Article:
Project-Winning Tips for Economic DevelopersFebruary 23, 2017 | By: Patience Fairbrother
In October 2016, DCI launched a new podcast, “The Project: Inside Corporate Location Decisions,” designed to give listeners an inside look at how cities and states compete for corporate relocation and expansion projects. To date, my co-host Andy Levine and I have produced a dozen episodes, which involved interviews with 24 company executives, site selection consultants and economic developers.
Needless to say, we’ve had a lot through frank conversations with decision makers about why a location was selected and what it took to close the deal.
With that in mind, we compiled the following project-winning tips for economic developers gleaned from “The Project.”
1. Never Underestimate the Power of an Existing Building
In episode #2, which profiles Dana Incorporated’s decision to locate a $70 million manufacturing plant in Toledo, Ohio, the company reveals that, if the community hadn’t had the foresight to build a 100,000-square-foot spec building, the deal would have gone somewhere else. Paul Toth, CEO of the Toledo-Lucas County Port Authority, says the decision to construct the building came about after a 2010 study by CBRE revealed that 85% of the companies coming into a community are looking for an existing building. Only about 15% are willing to build their own facility on a brownfield, greenfield or in an industrial park or build-to-suit.
2. Roll Out the Red Carpet
In episode #3, CAEK, a women-run startup reveals that they chose Reno, Nevada, over locating in Silicon Valley because the Economic Development Authority of Western Nevada (EDAWN) went above and beyond to roll out the red carpet for the company during their visit. A key turning point for the project was a casual dinner where local business leaders joined the startup owners to talk frankly about the local business climate and their experiences operating there.
3. Show Them Your Downtown, Not Just Your Shovel-Ready Sites
When site selectors and company executives come to town for a site tour, they’re not just there to see the proposed site or building, they want to see all that the community has to offer. In episode #4, the City of Owensboro reveals that they came dangerously close to losing a $2 million project from customer experience company Alorica. The saving grace, ultimately, was that the company’s project team fell in love with the city’s vibrant downtown, which Owensboro has spent more than $120 million to redevelop over the last seven years. After seeing the downtown, Alorica changed their course and asked to see a building there, where they ultimately located.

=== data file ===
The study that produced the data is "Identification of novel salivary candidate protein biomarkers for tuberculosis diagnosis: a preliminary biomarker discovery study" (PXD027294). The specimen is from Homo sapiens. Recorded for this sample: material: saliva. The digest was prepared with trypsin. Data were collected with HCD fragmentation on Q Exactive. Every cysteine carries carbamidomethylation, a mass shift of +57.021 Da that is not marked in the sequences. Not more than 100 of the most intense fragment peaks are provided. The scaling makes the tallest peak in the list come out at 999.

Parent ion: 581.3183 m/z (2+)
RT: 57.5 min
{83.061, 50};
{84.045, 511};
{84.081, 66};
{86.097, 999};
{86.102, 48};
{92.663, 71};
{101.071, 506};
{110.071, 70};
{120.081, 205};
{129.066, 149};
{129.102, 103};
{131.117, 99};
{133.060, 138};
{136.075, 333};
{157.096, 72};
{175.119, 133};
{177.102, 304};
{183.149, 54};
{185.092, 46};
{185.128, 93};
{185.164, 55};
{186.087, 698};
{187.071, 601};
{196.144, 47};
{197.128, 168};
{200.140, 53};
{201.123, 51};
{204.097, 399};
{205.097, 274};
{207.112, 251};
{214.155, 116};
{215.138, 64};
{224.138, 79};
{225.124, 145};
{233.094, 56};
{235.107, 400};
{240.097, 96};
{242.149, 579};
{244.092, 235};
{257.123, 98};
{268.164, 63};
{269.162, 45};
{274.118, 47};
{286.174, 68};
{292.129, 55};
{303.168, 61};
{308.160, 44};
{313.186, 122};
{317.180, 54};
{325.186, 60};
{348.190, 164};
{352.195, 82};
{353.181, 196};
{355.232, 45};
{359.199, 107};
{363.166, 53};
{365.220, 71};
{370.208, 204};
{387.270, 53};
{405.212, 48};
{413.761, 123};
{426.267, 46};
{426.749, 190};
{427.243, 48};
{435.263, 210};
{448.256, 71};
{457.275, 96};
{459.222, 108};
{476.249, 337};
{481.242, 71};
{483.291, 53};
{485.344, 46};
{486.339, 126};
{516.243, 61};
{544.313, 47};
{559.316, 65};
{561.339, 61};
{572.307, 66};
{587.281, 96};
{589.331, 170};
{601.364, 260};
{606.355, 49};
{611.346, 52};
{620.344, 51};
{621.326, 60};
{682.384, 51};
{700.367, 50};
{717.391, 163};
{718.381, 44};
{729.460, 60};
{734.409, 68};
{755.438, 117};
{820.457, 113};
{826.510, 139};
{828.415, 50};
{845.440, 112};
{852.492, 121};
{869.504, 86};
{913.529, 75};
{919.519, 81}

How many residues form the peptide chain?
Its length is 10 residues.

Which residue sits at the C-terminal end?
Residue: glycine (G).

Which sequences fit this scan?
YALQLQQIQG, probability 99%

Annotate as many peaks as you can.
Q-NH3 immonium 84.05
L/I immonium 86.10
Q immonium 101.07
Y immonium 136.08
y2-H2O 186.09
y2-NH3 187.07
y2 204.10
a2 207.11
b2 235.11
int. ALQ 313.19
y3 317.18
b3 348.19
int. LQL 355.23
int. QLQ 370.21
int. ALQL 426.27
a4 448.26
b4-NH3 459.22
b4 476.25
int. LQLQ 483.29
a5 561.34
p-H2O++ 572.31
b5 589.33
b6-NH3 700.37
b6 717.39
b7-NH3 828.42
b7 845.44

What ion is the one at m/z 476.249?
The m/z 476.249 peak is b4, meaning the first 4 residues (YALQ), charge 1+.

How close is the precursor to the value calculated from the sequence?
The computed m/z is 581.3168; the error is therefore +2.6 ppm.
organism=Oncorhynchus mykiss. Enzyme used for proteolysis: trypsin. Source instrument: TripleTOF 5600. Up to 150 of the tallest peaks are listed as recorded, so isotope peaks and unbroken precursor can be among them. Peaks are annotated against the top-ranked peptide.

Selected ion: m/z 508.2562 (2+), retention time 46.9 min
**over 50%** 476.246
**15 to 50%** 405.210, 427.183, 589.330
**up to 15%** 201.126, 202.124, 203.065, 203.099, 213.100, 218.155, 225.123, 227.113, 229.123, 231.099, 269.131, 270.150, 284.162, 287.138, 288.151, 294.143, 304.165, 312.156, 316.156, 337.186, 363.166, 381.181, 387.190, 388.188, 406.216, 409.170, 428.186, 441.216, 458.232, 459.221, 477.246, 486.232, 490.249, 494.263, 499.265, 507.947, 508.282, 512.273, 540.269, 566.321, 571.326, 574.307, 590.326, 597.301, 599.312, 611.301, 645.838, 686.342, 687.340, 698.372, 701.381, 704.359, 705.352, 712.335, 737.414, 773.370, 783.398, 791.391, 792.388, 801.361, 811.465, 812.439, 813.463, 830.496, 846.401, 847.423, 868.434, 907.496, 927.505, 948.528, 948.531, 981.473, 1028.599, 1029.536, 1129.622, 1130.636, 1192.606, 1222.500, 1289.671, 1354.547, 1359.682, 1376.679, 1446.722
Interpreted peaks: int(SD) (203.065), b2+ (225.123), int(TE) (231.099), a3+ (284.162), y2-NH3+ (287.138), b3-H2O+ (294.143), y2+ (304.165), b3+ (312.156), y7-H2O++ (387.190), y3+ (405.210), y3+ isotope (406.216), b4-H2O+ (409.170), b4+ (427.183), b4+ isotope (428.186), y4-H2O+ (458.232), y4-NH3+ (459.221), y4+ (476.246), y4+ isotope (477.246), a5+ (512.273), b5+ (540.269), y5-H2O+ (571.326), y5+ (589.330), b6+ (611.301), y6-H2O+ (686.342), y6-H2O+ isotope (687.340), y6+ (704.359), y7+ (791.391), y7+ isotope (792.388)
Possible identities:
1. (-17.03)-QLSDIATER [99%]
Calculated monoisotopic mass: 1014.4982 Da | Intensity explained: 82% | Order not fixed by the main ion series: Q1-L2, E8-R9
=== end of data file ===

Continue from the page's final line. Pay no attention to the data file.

4. Know When to Go “All In” with the Business Deal
The Kenosha Area Business Alliance (KABA)’s secret to persuading Vonco Products to move from Lake Villa, Illinois to Salem, Wisconsin was going “all in” on their final offer. Todd Battle, President of KABA, could sense that the deal was trending away from him and, instead of retreating, he came to the company with an offer to build an 80,000-square-foot manufacturing facility for them, essentially “at cost.” This move was certainly risky, but, as the company tells it, it’s what landed KABA the deal in the end.
5. Keep An Eye on Growing Companies with Operations in Your Region
If a company is headquartered elsewhere but has successful operations in your region already, they may very well be quietly considering a relocation. That was the case for Hotwire Communications, which had outgrown its headquarters in Bala Cynwyd, Pennsylvania and began exploring a new location around its other current operations without the help of consultants or economic development organizations. Ultimately, their search led them to Southeast Florida, where they had existing operations and a growing customer base. The key to sealing the deal was that Greater Fort Lauderdale Alliance and the state caught onto their decision process and moved quickly to secure an incentive package to facilitate their move.
DCI will continue to release a new episode every two weeks (every other Monday morning) in the months ahead. We certainly encourage you to subscribe on iTunes and leave us a review. If there is a new project in your region that might be an interesting fit for “The Project,” we want to hear from you.
We hope you’ll keep listening. There are many more projects to come.